• landonsgrampa Jul 11, 2014

    This just means that UNC believes, that it has gotten the cover story, to anyone they believe might be asked questions.

  • TTSCP Jul 11, 2014

    No they are not...that's a lie.

  • Erik Sheahan Jul 11, 2014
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    I agree that power needs to be given to the NCAA to deal harshly with the types of issues we are seeing going on at UNC; however, we have seen evidence that the NCAA doesn't use the same yardstick to measure infractions from one university to the next. When drivers get a ticket for speeding or some other infraction, they are issued points against their driver's license....there is a standard by which those infractions are measured. Why then, can't the NCAA increase its size and "arm of the law" to a. issue penalties on an even basis regardless of college or university, and b. do it in an expeditious manner. At this point, I am tired of the way the issues at UNC are being dragged from one year to the next and handed from one Chancellor to the next. The new student-athletes are practicing and wondering if the games they play will have any meaning. Get it done and over with.

  • Dan Basset Jul 11, 2014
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    Yeah, unfortunately that's about as close as you're going to get to actual subpoena power, but along with it comes some due process concerns that could dissuade member schools from participating. It's a very tough situation, and yes, the Lance Thomas thing is a great example.

  • heelsforever Jul 11, 2014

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    That my friend will only happen when the member schools give the NCAA the power to punish very harshly those institutions who do not force their coaches, athletes, and other athletic staff (current and former) to answer the NCAA's questions. Can the schools actually wield that power? I don't know, but the Duke Lance Thomas loophole is evidence of the problem.

  • heelsforever Jul 11, 2014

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    "I would think that UNC fans would be yelling louder than anyone for the school to clear the air and its name, but what we're seeing is the exact opposite."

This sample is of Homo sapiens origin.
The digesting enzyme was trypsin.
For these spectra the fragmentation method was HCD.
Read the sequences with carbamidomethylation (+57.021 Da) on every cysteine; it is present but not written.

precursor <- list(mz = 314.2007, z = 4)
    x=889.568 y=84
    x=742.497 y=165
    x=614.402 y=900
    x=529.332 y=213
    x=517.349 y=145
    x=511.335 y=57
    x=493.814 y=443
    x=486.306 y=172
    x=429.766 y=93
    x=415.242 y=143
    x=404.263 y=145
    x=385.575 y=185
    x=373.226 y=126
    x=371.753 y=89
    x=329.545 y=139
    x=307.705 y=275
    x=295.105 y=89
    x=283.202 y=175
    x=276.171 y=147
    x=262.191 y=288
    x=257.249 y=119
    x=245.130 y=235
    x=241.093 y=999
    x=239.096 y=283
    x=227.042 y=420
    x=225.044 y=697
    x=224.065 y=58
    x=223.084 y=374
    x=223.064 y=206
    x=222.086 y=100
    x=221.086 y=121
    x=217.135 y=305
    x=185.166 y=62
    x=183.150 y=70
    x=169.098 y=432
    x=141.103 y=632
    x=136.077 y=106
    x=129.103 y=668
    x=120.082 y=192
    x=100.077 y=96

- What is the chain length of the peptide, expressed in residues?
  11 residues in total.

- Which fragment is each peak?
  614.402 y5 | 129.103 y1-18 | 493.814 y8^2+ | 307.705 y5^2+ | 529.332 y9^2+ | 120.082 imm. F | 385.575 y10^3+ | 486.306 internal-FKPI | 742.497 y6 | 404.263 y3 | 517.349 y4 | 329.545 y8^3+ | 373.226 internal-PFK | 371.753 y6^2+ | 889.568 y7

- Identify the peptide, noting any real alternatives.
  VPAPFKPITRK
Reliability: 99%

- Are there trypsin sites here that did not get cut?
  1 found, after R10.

Let me walk you through this. The above is taken from your comment. Let me re-write it for the 80's, "I would think that NCSU fans would be yelling louder than anyone for the school to do something about the very poor graduation rates on Valvalo's teams, but what we're seeing is the exact opposite."

    Oh I know, that was then and this is now and NC State fans get to determine when the past no longer matters. See : State fans determine how far back football rivalries matter.

  • Dan Basset Jul 11, 2014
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    I can appreciate that and it's in the same ballpark I'm in. I think what it comes down to for me is that I want all programs held to the same standard. Unfortunately, the NCAA is TERRIBLE at the whole consistency thing these days, vis a vis USC, Penn State, etc. As much as I would hate to saddle the government with more responsibility than it already has, it would help a whole lot if the NCAA had any kind of subpoena power.

  • Erik Sheahan Jul 11, 2014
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    I'm not defending the debacle that some of the UNC staff and student-athletes created; not by any means. I believe in and uphold people displaying moral ethics and obeying the rules and laws that were developed and designed for all peoples to follow. Unfortunately, athletes like Marvin Austin and McCants, to name a few, chose to bend the rules, see how much (or how little) they could get away with. I hold no truck to that type of behavior, nor do I appreciate it when a professor, football coach, and more stoop to the levels that have been demonstrated. However, the actions of a few do not reflect what the rest of the respectable UNC (or any other university for that matter) staff and students consider to be behavior above reproach. Just like you and everyone else, I have to wait for the investigations and live with the outcomes. There's nothing I or anyone else who posts on here can do to remedy this situation; and that is unfortunate.